Agencies generate and analyze a lot of data these days. In terms of communicating, internally and externally, that can be both a blessing and a curse. We talked to three employees at the Cambridge, Massachusetts, Community Development Department(CDD) about how they use visualization to help data fulfill its purpose.
An example of data visualization from the City of Cambridge “Moving Forward” Report 2020
“There’s nothing more transparent than raw data. But that’s not accessible to people,” said Brianna Garcia, CDD’s Communications Manager.
That’s where data visualization comes in. Increasingly, users expect data to be something they can see, not just read.
Cliff Cook, Senior Planning Information Manager, who’s been at CDD for 26 years, said the change began about 10 years ago. “Before, you could give them a data table and they’d accept it. And at that point, they started saying, ‘No, we want to see the chart,’” Cook said.
Understand What Projects Benefit From Visualization
To choose what data to transform, consider which data will benefit.
“It’s usually a situation where you’ve got one of two things. [One is when] you’ve got a lot
of data. The U.S. Bureau of Labor Statistics collects masses of data. It’s hard for the average person to make sense of them. But when you create visualizations, even if they’re fairly simple, you can start to see patterns, you can start to draw conclusions,” Cook said.
“Another is when it can drive different ways of interpreting the same data. It’s where data would benefit from curating,” he added.
Curating doesn’t mean misrepresenting, to be clear. Instead, Cook said it means choosing which aspects of the data are relevant to the discussion or decision to be made.
He cited the example of a data analysis that changed the interpretation of census data for Boston. “You want to use the data to help people understand what’s going on in your community. One of the important ways to curate the data is by visualizing it,” Cook said.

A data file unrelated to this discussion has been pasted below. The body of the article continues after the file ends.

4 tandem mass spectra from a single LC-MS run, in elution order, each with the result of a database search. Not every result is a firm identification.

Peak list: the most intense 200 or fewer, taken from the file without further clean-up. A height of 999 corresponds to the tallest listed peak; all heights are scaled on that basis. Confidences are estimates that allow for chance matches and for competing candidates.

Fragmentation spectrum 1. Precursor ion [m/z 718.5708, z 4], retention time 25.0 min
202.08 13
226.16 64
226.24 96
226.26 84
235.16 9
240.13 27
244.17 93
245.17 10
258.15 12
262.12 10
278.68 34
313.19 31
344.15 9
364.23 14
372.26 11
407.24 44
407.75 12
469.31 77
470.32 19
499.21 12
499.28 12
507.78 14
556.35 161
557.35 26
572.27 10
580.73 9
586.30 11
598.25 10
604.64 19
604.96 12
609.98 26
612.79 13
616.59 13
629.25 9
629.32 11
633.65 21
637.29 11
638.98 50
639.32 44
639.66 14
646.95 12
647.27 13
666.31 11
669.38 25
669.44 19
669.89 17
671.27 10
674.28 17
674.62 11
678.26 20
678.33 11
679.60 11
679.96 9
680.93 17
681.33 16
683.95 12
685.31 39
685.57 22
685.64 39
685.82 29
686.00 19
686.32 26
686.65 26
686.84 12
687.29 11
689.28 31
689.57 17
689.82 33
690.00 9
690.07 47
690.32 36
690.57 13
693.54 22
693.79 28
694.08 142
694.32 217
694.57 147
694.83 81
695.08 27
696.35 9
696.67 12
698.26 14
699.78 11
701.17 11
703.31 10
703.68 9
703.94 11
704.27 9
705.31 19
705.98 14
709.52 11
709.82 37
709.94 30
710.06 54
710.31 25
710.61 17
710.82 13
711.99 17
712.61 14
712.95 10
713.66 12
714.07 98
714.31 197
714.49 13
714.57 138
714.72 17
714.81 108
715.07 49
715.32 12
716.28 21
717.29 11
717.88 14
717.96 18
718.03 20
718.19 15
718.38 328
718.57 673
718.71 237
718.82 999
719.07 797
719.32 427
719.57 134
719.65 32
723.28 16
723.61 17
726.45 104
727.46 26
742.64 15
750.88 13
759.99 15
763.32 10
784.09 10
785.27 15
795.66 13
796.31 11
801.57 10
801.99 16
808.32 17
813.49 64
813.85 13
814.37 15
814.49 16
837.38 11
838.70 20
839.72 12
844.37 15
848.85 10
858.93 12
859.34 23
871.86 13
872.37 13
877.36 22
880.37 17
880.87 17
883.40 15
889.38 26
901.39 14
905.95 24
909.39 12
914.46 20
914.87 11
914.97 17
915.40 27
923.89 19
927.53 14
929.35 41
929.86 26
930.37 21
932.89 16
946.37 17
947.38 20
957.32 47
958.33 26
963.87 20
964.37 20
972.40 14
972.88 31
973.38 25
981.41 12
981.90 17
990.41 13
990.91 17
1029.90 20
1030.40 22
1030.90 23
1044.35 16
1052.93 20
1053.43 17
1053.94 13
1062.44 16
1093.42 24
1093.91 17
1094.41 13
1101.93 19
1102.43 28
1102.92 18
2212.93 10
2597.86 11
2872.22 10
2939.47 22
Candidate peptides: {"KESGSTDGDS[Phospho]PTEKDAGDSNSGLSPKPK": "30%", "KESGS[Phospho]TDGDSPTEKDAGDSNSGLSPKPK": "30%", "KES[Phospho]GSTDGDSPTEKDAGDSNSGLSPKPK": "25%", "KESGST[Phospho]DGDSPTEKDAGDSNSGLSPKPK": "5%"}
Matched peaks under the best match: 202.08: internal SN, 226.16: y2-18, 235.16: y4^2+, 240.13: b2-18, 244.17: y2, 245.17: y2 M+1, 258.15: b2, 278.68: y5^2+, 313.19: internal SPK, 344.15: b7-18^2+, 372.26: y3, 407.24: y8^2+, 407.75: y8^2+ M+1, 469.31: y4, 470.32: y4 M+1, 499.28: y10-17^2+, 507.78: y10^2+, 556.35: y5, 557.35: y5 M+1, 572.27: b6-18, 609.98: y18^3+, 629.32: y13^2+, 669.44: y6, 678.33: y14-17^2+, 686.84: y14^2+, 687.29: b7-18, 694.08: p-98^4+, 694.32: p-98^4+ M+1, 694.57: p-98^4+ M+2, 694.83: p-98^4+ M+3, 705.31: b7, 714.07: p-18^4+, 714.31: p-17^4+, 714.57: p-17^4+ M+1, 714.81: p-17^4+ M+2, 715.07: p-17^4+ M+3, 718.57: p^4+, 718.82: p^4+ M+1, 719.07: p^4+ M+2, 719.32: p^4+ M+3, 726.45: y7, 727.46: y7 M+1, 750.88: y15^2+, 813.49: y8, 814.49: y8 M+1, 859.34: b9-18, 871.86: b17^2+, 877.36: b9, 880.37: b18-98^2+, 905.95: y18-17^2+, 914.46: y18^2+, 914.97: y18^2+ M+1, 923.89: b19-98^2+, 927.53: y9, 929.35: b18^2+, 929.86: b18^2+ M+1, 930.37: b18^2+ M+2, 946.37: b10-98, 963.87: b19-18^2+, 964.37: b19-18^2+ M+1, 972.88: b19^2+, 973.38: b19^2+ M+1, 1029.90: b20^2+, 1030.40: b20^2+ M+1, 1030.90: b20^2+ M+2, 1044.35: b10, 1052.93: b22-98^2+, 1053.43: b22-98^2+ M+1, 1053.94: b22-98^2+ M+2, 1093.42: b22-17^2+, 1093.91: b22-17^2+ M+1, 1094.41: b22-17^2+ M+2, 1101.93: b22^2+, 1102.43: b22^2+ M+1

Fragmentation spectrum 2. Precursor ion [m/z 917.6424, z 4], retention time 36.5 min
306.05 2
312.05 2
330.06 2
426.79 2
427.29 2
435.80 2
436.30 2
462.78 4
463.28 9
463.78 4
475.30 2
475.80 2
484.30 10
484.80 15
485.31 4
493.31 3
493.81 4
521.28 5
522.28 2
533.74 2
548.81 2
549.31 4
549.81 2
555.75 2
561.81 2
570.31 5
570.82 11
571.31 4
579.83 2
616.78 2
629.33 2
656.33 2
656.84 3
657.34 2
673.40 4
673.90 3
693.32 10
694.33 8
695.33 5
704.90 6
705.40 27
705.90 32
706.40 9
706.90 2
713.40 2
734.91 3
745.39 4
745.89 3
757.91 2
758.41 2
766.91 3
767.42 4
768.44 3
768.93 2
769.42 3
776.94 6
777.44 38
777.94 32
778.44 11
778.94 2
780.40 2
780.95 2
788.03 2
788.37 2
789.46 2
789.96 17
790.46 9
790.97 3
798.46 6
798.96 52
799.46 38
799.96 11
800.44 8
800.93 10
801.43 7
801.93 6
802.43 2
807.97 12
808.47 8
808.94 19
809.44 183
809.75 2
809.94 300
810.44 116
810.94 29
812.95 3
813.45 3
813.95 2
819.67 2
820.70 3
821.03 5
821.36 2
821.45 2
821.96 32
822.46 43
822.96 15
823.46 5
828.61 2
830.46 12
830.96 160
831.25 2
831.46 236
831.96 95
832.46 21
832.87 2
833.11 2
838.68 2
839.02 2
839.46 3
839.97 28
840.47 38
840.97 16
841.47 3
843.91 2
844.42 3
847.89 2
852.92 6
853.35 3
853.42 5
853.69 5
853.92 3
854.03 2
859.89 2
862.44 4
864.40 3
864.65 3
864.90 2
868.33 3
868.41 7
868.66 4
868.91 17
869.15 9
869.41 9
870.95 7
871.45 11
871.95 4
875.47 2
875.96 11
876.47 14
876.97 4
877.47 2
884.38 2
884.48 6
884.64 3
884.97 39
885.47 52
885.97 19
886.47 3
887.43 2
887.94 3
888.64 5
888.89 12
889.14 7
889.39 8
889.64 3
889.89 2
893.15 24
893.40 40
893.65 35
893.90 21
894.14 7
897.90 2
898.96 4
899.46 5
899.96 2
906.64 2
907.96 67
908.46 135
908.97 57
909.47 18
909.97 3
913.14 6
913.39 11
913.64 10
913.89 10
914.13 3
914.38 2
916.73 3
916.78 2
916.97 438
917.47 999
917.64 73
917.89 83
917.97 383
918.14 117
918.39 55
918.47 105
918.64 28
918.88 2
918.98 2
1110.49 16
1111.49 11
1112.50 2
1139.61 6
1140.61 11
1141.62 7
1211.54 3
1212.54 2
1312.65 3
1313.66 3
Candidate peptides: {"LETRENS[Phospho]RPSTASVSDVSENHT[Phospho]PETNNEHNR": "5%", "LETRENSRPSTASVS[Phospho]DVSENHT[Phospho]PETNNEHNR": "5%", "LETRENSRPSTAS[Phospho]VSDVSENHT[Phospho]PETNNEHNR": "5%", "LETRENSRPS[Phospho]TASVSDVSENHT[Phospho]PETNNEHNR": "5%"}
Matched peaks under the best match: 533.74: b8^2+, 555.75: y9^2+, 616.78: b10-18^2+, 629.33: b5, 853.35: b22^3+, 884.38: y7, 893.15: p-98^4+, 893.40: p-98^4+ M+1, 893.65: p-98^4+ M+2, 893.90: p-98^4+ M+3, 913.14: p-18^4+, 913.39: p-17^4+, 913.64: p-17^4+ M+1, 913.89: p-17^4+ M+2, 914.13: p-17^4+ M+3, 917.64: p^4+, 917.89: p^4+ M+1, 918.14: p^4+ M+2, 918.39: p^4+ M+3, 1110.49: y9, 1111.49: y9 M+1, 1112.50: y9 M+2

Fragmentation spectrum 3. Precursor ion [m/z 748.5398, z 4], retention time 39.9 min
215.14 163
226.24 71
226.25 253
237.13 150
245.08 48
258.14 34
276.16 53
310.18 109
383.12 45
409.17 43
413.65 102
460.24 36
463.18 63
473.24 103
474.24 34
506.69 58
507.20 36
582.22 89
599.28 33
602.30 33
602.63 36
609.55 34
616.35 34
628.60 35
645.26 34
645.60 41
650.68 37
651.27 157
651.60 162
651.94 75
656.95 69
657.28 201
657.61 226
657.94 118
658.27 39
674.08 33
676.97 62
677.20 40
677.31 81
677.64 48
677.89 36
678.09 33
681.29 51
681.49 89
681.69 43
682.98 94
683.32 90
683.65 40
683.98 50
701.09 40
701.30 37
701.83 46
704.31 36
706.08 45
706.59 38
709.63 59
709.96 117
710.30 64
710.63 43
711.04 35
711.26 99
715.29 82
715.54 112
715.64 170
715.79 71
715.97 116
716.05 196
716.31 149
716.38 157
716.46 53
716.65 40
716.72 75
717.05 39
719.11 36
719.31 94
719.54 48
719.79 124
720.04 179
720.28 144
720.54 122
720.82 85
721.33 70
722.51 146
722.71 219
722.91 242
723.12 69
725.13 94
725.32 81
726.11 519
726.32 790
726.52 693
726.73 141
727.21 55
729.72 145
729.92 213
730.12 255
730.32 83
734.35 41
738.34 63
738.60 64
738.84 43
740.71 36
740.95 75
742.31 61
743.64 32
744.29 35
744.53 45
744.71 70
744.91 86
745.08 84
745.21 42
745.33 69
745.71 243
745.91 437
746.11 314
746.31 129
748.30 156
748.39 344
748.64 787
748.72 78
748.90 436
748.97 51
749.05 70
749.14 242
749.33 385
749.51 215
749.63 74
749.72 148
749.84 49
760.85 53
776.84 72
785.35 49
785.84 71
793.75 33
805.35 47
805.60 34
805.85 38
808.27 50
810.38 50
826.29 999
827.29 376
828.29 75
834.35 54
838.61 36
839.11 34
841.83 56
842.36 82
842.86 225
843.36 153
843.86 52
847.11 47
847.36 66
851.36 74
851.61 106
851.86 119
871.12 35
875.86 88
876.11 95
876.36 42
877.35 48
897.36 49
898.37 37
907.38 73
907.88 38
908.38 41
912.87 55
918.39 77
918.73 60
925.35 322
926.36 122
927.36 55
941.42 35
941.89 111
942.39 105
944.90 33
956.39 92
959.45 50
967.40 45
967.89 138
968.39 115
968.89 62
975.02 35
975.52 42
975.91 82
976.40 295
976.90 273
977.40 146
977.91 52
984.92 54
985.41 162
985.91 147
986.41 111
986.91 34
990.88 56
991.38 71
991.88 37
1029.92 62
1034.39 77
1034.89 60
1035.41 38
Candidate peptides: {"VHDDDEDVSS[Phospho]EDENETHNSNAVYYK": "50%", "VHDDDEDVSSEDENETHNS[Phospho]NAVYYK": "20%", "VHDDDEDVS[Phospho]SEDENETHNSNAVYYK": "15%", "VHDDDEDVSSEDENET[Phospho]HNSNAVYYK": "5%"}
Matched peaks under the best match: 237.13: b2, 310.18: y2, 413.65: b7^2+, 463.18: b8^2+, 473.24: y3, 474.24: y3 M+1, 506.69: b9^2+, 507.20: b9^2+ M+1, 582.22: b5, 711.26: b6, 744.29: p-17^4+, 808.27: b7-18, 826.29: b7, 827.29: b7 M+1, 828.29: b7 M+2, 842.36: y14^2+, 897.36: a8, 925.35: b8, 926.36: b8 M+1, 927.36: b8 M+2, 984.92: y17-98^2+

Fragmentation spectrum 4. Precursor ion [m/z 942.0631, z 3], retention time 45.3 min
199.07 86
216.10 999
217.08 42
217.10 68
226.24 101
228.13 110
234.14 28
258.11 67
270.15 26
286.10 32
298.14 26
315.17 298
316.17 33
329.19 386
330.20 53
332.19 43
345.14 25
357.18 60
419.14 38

Ground Your Interpretation in Reality
You have to anchor your interpretation in the world you see around you,” Cook said. “When I work with data, I’m always thinking about
‘ground-truthing’ it. If this doesn’t sound right, it probably isn’t. Start asking questions of people who have got some information on the ground.”
Don’t forget qualitative data, either.
“There tends to be an overreliance on quantitative data in the planning profession,” said Melissa Peters, CDD’s Director of Community Planning. “It’s really important to tell stories of the people who live here, and that too can be visualized in a compelling way.”
Include the Right People
There are now more people coming out of planning programs who are fluent in data visualization and can work with more sophisticated applications, though it can be slow going to get them into local organizations. But there’s software for staffers at varying levels, especially if you can invest in training.
“You can produce some really nice data visualizations with Excel,” Cook said. “There are more tools available that are more accessible to people who aren’t hardcore coders, but they still require training and expertise.”
Another essential skill set is graphic design. “We always try to consult with a graphic designer,” Cook said. “You can make or break a visualization with things like fonts and line weights and colors.” Also include potential users who are unfamiliar with your data. “Even more important than the tools are the perspectives involved in creating the visualization,” Garcia added. “Having someone with close to no knowledge about the thing you’re communicating is invaluable.”
Keep in Mind Who — and What — You’re Working For
“The hope is that we conduct our public processes in a way that’s engaging, welcoming and inviting — and understandable — so that people can participate,” said Peters. “We work for the people of Cambridge, so we want them to be involved. If we can make something as complex as transportation engineering, road design or zoning simpler so that people can engage, that’s a win.
“At its essence, data visualization is a communication tool,” she said. “Our goal as a government entity is to be open and transparent in communicating information we collect, so that it’s objective and useful as a tool for community discussion and decision-making.”
This article appears in “Your Data Literacy Guide to Improve Everyday Collaboration.” For more insights on making data do more, download the guide:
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